Formation of an action group to tackle issues around Mossmorran chemical plant was announced amid claims of severe disruption to local residents.
Flaring at Fife Ethylene Plant near Cowdenbeath lit up the sky last week, with the flame visible from as far afield as Angus and East Lothian.
Many who live nearby have complained the noise is so excessive their homes are vibrating and that they have been unable to sleep due to rumbling and light.
The flaring is due to a process upset and operator ExxonMobil Chemical Limited said it was an essential part of the safety system and posed no danger to the public or employees.
However, some local people are concerned that light and noise pollution from the process could impact on people’s health.
James Glen, of community group Loch of Shining Waters, said: “Our board members have been working with individuals in Auchtertool and Lochgelly and reaching out to residents in the Cowdenbeath and Lumphinnans area to form an action group to better represent residents and seek redress for some of the long-term negative impacts caused by operations at Mossmorran.
“Some within our communities are concerned that councillors are inert on this major issue, and feel that the corporations have run roughshod over our local communities for years.
“ExxonMobil deny there are any health impacts, yet offer no definitive study to back-up their claims.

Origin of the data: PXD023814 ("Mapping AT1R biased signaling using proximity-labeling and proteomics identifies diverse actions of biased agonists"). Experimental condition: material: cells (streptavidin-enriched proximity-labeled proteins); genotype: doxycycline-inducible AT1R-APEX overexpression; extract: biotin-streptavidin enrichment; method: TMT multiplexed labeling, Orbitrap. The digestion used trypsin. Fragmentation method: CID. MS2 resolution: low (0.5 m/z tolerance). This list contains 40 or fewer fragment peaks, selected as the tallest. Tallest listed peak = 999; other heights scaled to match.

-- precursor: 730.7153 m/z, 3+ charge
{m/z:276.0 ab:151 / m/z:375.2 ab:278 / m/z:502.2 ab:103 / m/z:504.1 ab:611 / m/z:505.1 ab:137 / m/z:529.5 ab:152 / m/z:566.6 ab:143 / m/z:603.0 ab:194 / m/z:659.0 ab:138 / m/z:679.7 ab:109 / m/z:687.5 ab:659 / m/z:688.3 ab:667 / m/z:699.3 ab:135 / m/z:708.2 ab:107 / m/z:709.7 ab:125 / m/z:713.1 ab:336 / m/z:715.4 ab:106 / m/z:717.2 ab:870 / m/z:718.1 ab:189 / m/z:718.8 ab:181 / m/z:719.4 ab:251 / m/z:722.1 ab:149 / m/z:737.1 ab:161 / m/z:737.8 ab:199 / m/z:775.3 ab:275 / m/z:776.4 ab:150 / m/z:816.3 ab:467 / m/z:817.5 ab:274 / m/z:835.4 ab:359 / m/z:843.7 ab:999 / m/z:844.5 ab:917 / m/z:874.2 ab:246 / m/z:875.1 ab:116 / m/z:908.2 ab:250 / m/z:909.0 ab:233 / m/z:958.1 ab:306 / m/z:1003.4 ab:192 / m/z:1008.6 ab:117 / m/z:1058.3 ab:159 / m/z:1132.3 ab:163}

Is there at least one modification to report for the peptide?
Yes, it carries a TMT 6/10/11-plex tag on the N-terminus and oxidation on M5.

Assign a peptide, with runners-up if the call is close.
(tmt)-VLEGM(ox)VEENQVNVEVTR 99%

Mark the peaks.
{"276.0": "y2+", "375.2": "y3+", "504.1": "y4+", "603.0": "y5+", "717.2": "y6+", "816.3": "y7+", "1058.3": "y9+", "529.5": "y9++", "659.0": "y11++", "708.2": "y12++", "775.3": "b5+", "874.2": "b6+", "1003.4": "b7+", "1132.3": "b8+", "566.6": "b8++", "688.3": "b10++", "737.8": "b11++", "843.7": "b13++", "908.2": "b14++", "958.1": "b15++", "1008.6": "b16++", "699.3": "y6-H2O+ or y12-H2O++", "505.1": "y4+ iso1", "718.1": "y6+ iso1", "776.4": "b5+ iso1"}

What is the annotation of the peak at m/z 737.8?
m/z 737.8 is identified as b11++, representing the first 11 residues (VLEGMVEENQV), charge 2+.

“The corporation and some of our elected apologists focus solely on air quality impacts and ignore the immediate and measurable impacts from the noise, vibration and light pollution that residents are forced to endure with little respite and no compensation.”
Ann Livingstone, of Lochgelly, said: “There has been a constant loud noise and vibration rumbling in my house from this plant since Monday.”
On Wednesday last week she said it escalated to the point the house was vibrating.
She said: “The whole place is lit up. We all work and are unable to sleep at night. My whole family have suffered from headaches and earache and are generally unwell.
“We have suffered in silence for long enough now and something should be done.
“This is not accepted in other countries and people are compensated appropriately.
“I just want an uninterrupted night’s sleep and my health or my family’s health not to suffer.”
ExxonMobil Chemical has already apologised to the community for any inconvenience or concern and offered assurance that it aimed to keep flaring to a minimum.
The flare stack is known is a safety defence for refineries and petrochemical plants to allow extremely flammable hydrocarbons to be vented out safely.